The movement had special resonance in Chicago, one of the most industrial of American cities at the turn of the 20th century. It was well suited to Chicago’s established reform movement, exemplified by Jane Addams and the Hull House. There immigrants and women received training in handicraft skills not only to beautify domestic life but also to provide them with viable, honorable work. As a result, Chicago is seen as one of the most important centers of the Arts and Crafts movement in the United States: by the 1890s, the city was home to a wide range of people and organizations committed to progressive beliefs—from Addams to John Dewey—and to reshaping the social order. The union of the movement with the machine aesthetic of Chicago launched the beginning of modern design in the city.

Apostles of Beauty offers one of the most comprehensive presentations of the Arts and Crafts movement ever mounted, due to the depth of local and private collections in the greater Chicago area. The exhibition, which can only be seen at the Art Institute, allows visitors the rare opportunity to see the movement unfold in the city where it reached its full manifestation and where many of its treasures still reside.


The Art Institute of Chicago | Arts and Crafts Movement | William Morris | Elbert Hubbard | Charles Robert Ashbee | Judith Barter |




Today's News

November 7, 2009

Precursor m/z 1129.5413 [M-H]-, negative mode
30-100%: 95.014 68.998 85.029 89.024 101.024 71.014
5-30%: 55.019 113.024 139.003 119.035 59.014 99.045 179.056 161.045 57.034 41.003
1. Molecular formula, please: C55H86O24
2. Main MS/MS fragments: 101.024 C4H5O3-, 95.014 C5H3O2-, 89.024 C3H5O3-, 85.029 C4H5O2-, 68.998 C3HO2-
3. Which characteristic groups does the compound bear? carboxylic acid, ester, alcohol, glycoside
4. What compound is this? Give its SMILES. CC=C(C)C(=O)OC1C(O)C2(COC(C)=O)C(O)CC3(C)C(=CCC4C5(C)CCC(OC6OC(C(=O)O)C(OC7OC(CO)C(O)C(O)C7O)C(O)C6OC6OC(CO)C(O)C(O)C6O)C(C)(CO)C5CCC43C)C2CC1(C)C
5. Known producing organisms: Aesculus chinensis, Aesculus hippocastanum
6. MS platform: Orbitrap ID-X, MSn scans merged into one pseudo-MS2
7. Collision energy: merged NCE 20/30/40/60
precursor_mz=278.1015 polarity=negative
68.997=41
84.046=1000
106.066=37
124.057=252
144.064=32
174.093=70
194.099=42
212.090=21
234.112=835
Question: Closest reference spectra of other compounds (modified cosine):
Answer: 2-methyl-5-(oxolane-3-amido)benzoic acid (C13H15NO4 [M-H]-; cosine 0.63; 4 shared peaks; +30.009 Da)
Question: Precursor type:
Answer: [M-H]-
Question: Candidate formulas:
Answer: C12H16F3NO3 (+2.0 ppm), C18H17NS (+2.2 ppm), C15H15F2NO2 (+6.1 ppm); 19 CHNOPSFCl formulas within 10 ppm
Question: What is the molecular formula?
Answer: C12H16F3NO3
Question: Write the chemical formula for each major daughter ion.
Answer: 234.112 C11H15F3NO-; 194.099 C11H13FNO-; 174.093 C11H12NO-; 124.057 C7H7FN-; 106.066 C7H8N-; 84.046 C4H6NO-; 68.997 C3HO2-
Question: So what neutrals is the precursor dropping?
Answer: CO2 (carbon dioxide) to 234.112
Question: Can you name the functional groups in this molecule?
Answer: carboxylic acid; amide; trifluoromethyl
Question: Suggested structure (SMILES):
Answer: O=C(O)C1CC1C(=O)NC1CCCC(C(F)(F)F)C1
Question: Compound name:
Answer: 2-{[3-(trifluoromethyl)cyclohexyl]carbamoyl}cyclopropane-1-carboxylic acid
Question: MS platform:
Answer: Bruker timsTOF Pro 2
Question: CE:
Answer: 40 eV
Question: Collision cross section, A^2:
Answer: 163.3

Sotheby's Presents Lord Attenborough's Superb Cross-Section of British Art

New Zealanders have the Chance to See Preview of Robertson Gift

Medieval Works from Court of Burgundy to Leave France for First and Only Tour

Decorative Art Treasures at Christie's New York in November

MoMA to Present Fourth Best Film Not Playing at a Theater Near You

Wadsworth Exhibition to Reunite Long-Separated Paintings

Vehbi Koc Foundation Funds New Galleries for Ottoman Art at Metropolitan Museum

Fashion House Salvatore Ferragamo's Museum Goes Online

MCA Chicago Exhibition Places Works of Art in Unexpected Locations

Major Art Institute Exhibition Traces the History of the Arts and Crafts Movement

Royal Collection Publications Appoints New US Distributor

Tate Liverpool Announces Afro Modern: Journeys through the Black Atlantic

IMMA to Hold Forum on Amalgamation Announced by the Government

Walker Art Center Presents the 2009 British Television Advertising Awards

World War II Museum Adds Theater, Restaurant and "Canteen"

Start of Donald Judd Catalogue Raisonné Announced

Merseyside Maritime Museum to Show the Vanished World of Imperial China